Cornucopia’s travel guide


All roads lead here: from Istanbul it was the 1220km Via Egnatia built in the 2nd century AD due east from the Adriatic port of Dyrrachium (now Durrës in Albania). From here it was a short hop to across the Adriatic to Brindisi, where the Via Appia heads for Rome. The Appian Way provides a pleasant rural stroll out of the city, and is still in good condition, as are Rome’s many familiar ancient sights. Yet however familiar these sights may seem, first-time visitors to Rome today will be just as astonished at the grandeur – the sheer size – of the Classical city as they were when they arrived on the Via Appia 2,000 years ago.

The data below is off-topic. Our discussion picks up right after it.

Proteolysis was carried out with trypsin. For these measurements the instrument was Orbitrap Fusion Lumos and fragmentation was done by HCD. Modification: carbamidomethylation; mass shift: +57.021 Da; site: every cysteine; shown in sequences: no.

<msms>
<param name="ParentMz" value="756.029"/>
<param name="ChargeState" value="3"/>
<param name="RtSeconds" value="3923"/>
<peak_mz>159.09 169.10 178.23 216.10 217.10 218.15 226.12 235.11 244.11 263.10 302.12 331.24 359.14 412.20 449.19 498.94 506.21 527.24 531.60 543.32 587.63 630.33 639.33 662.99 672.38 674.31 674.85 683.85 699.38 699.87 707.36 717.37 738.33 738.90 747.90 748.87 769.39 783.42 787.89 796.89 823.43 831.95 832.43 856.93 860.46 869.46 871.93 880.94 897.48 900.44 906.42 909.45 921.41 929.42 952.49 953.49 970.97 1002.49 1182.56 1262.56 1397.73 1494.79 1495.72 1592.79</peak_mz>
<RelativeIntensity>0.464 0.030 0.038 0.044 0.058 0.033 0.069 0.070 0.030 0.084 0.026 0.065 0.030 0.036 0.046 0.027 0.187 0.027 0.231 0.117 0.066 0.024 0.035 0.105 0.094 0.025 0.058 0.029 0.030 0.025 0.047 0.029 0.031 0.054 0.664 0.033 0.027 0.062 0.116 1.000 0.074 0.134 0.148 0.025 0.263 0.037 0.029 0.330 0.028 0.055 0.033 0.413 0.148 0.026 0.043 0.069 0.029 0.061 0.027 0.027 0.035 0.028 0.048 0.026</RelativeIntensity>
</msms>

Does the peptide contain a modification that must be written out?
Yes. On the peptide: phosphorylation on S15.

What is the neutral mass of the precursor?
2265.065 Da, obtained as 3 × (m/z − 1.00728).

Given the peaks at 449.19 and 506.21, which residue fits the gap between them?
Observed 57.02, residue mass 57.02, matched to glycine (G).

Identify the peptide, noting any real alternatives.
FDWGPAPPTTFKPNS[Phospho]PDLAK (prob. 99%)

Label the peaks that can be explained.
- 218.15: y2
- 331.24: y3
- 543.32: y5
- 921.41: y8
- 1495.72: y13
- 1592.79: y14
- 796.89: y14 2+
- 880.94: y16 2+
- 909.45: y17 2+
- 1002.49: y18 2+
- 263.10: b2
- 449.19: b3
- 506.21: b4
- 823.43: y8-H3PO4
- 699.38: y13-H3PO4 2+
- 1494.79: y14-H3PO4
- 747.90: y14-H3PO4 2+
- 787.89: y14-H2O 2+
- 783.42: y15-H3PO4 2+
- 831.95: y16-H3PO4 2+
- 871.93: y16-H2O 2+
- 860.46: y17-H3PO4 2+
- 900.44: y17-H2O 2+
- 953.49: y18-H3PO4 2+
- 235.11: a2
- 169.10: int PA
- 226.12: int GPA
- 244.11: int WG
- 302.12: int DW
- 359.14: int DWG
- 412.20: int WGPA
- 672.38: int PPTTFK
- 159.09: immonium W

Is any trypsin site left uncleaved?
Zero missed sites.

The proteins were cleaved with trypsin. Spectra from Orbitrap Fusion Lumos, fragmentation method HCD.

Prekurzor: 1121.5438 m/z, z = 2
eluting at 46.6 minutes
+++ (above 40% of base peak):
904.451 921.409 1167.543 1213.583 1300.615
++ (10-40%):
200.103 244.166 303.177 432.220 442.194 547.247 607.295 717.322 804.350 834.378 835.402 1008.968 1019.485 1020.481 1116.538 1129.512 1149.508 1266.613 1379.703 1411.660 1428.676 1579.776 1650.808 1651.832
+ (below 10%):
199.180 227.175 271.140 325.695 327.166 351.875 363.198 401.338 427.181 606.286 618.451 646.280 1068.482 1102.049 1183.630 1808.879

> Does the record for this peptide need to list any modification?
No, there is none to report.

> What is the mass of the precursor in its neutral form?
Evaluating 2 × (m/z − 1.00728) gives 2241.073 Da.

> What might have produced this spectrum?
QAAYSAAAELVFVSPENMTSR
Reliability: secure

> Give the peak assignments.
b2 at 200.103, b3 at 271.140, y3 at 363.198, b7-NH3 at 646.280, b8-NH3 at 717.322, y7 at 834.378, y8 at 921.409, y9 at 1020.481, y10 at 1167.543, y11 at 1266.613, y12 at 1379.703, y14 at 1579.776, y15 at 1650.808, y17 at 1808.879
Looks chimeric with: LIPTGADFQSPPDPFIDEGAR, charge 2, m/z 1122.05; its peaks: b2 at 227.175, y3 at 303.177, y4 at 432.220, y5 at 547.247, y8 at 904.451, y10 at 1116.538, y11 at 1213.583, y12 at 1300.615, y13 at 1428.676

What you will see

At the heart of everything is the Palatine Hill and the Forum, where the streets, shops, civic buildings and temples bring the ancient city to life. The Colosseum, too, of course, and the Pantheon, attest to the Romans’ extraordinary engineering skills, which created aqueducts bringing water for miles around. The Capitoline Museum on the north side of the Forum contains sculptures of Roman rulers and people of importance, including a few body parts of the colossal statue of the Emperor Constantine. Some of the more elegant statues come from the famous craftsmen of Aphrodisias in Anatolia, described by John Julius Norwich in Cornucopia 11.

Getting there

Fiumicino – Leonardo da Vinci Airport is on the coast 25 km from the centre of Rome with regular bus and train links.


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